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Magna Carta

Magna Carta

The Magna Carta (Latin for “Great Charter”) is considered one of the most significant documents in history. First issued by King John of England in 1215, it formalizes the covenant whereby the king was compelled by the barons and the authorities of the church to make a series of promises regard­ing rights and privileges, thus imposing constraints on the powers of a monarchy hitherto regarded as absolute. Over the following centuries, the Magna Carta has had a strong influence not only on British constitutional history but also on the democratic development of other nations.

The signing of the Magna Carta has long been lauded as a defining moment in human history and has been cited as a touchstone of English common law by those seeking the guarantee of rights and freedoms in nations throughout the world. It is important, however, to note that the charter did not grant rights and privileges to all people in 1215. The English barons, or noblemen, and the church drafted the Magna Carta to assert their own rights and thereby check the power of the monarchy. The common people of England initially gained little. The document’s prestige increased over time with the development of parliamentary government. It became a symbol for liberty and individual rights against oppressive rule.

Earlier English kings had made agreements with their barons. The Magna Carta differs in that it is the first important example of the king’s subjects demanding rights and forcing him to concede. John became king in 1199 and lost little time in angering his subjects. He waged war unsuccessfully in France, which required him to raise taxes and con­script more nobles for military service than had his predecessors. He broke with feuDalí tradition by failing to consult with his barons on important issues. John also clashed with Pope Innocent III over the appointment of the archbishop of Canterbury. This quarrel resulted in John’s excom­munication from the Roman Catholic Church in 1209. Reconciliation with the church was immedi­ately followed by additional military defeats. In 1213, the disaffected barons and clergy met and outlined a list of articles. John dismissed these twice before the barons raised an army. The king then reluctantly arranged to meet with them at Runnymede, south of London, and agree to terms.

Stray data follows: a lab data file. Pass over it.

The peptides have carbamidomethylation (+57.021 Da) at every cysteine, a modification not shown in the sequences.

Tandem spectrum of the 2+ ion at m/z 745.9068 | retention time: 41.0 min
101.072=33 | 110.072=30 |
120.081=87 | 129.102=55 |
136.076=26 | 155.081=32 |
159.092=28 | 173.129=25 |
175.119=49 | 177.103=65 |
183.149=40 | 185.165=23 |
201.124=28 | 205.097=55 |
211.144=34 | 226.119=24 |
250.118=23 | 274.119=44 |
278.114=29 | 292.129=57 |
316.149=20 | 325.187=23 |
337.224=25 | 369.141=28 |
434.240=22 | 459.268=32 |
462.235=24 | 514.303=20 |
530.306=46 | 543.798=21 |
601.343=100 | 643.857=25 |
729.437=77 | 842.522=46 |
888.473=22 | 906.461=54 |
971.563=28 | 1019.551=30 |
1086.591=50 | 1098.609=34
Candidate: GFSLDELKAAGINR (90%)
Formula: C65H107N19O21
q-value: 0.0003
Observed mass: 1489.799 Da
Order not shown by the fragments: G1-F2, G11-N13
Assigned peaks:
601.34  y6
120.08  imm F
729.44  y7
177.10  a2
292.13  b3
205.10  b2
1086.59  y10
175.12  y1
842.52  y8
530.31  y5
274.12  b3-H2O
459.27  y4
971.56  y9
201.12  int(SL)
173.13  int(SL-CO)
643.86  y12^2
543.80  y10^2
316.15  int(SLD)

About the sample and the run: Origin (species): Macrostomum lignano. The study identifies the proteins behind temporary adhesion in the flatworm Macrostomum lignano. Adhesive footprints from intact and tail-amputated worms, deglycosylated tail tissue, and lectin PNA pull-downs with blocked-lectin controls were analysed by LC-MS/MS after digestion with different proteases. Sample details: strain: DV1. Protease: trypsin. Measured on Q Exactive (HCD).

The Magna Carta was concluded on June 19, 1215, following much squabbling. Written in Latin, as was the custom during the age, it was essentially a peace treaty. It contained a preamble and 63 articles, which were for the most part reaction­ary rather than revolutionary. The articles were divided into separate groups dealing with issues such as law and justice, conduct of royal officials, trade, the independence of the church, and the royal forests. The concluding articles concerned King John’s loyalty to the Magna Carta and the right of the barons to challenge the king should he ignore the charter. The Magna Carta was reissued and amended a number of times in subsequent years. The vague wording of many of the articles has left considerable room for interpretation over time. Later generations interpreted clauses 39 and 40 in particular as protections of habeus corpus and trial by jury, but the reasoning has been much debated.

The stature of the Magna Carta increased over time as English lawyers and members of parlia­ment cited it in arguing the rule of law. In addition to English common law, the charter has influenced constitutions throughout the world, including that of the United States. Four of the original copies are known to remain.

James P. Bonanno

See also Hammurabi, Codex of; Law; Morality

Further Readings

Holt, J. C. (1965). Magna Carta. Cambridge, UK: Cambridge University Press.

Turner, R. V. (2003). Magna Carta: Through the ages. London: Pearson Education.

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